- You want a dog, but can't quite afford one yet. Most of the time, shelters will cover the cost of caring for the pet, everything from a collar to food to vet visits. Foster parents still end up spending some personal money on things like toys and the occasional matching human/pet t-shirts, but fostering is rarely a financial burden. (Looking at you, animal-loving grad students.)
- You know what you can handle...and what you can't. If you're interesting in fostering but need a very specific type of dog (like, a house-trained small dog, for instance), make it known loud and clear upfront with the agency.
- You believe in fostering as a cause. The fear most potential foster parents have is that they will fall in love and want to adopt every dog who comes through the door. THAT FEAR IS WELL-FOUNDED. Especially when the dog is a good fit with the rest of the household. If you're able to focus on the fact that fostering allows you to save MANY dogs instead of only one, it's easier to let that special one go. Signing a contract for your partner that you won't adopt any more animals doesn't hurt either. And remember, that pet is going to a forever home made possible by your generous foster care and that soothes the sting.
- You don't mind being a little pushy. Finding a forever home for your foster is your job too. Utilize your social network and social media to spread the word and help find the right home for your foster friend. Bonus: if you place the dog with one of your friends, you have guaranteed visitation rights!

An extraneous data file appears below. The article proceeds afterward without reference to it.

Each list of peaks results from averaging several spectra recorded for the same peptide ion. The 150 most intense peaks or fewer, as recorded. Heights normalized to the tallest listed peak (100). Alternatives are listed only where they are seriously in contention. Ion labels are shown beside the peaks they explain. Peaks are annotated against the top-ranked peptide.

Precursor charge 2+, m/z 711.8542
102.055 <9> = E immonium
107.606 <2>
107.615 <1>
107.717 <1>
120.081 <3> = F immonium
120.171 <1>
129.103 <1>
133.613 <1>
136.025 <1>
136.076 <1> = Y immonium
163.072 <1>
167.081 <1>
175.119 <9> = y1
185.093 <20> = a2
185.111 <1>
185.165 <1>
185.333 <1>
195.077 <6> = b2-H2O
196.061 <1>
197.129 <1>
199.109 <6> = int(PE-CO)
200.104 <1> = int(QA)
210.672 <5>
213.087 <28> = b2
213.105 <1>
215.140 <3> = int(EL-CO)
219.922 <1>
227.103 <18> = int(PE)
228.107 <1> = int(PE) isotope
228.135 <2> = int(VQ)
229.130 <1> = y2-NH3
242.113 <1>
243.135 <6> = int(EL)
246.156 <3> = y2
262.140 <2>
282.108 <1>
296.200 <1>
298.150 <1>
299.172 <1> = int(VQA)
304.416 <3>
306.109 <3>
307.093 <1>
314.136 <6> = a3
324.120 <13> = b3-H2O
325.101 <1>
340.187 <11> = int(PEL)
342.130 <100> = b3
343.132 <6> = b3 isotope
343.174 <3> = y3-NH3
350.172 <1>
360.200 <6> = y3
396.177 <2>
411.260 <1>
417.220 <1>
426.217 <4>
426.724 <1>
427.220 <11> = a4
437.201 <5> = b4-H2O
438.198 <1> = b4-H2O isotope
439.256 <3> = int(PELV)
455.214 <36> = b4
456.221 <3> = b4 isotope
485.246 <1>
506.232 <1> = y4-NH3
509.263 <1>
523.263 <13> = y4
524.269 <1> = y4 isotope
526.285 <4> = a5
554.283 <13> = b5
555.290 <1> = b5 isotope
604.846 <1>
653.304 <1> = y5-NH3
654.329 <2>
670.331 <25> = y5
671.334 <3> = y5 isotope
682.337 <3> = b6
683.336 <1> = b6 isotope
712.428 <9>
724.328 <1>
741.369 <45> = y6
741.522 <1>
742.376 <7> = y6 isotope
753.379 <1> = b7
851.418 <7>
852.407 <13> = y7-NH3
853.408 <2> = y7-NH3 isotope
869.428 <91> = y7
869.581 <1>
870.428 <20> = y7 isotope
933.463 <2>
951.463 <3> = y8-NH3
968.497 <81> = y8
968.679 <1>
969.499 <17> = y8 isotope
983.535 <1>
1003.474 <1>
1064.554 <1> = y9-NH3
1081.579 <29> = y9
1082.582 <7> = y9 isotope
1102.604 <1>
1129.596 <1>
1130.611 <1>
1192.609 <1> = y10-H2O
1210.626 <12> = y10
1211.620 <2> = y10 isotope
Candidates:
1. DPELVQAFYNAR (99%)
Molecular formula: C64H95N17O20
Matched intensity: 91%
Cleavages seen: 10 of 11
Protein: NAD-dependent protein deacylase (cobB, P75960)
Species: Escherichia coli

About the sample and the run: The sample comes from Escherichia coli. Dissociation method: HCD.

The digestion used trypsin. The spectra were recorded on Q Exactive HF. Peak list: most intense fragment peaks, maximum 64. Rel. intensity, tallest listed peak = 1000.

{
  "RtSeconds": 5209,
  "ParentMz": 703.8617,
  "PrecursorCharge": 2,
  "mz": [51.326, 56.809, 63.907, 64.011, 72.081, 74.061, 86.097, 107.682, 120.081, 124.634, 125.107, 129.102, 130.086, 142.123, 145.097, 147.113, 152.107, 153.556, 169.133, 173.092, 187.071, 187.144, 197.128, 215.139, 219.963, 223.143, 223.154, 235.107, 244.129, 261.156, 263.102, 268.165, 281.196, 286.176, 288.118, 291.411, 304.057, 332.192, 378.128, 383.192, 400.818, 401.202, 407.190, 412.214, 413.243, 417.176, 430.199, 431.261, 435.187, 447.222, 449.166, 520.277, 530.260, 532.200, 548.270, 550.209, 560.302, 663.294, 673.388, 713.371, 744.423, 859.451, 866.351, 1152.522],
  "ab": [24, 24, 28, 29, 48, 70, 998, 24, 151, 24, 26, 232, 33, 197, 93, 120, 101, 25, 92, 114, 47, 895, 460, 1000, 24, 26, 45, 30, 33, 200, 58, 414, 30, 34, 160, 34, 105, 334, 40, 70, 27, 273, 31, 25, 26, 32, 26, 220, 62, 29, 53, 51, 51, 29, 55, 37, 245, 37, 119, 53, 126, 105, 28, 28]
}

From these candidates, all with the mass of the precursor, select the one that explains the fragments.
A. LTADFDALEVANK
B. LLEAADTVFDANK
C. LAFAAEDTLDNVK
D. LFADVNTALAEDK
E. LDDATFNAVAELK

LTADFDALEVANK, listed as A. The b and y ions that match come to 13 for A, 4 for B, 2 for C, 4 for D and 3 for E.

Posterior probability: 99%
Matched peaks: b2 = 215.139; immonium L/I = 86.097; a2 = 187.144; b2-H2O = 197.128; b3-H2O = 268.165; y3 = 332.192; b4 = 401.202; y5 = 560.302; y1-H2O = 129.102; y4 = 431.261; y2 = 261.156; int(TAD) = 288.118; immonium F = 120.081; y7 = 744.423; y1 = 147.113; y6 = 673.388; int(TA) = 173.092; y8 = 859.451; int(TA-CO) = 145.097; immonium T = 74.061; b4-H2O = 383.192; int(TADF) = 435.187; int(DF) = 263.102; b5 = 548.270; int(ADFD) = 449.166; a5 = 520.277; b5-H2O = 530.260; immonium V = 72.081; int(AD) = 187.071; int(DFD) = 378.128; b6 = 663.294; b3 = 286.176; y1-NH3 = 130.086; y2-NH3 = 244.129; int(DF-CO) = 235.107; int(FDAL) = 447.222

When to adopt a dog of your own
Whether you're an experienced foster or just ready to bring home a pup, adoption might be the right choice for you.
If you're thinking about adopting a foster
Remember that if you bring the dog perminantly into your home, that is potentially one less spot available for future fosters. That said, sometimes you meet the perfect dog and fall in love.
You're already ahead of the game because you and the pup have already had a chance to really get to know each other in a low pressure environment. The term "foster failure" was coined just for this situation and for the right dog and family pairing - its something shelters and rescues love to see!
If you're generally considering adopting
Don't be afraid to ask lots of questions and be firm about your non-negotiables. Like we talked about when deciding to foster if it's important to you that the dog is a certain age, generally healthy or already house trained it's okay to speak up.
Dogs who are not matched well risk being returned to the shelter. If you want a dog that is between 2 and 4 years old, under 50 pounds and is house trained and knows how to walk on a leash, don't just go for the first dog you meet. Especially if that dog doesn't meet most of your criteria.
Ready to take the next steps? Here's what to do
If you're ready to take the next step toward fostering or adopting a dog, get in touch with a local shelter and find out about their particular needs. Good communication with the shelter is key to everyone's happiness, including the dog, so be sure to ask detailed questions about potential foster dogs or those available for adoption and protocol for the entire process. Here's a great list of 20 questions to get you started.
The Ollie blog is devoted to helping pet parents lead healthier lives with their pups. If you want to learn more about our fresh, human-grade food, check out MyOllie.com.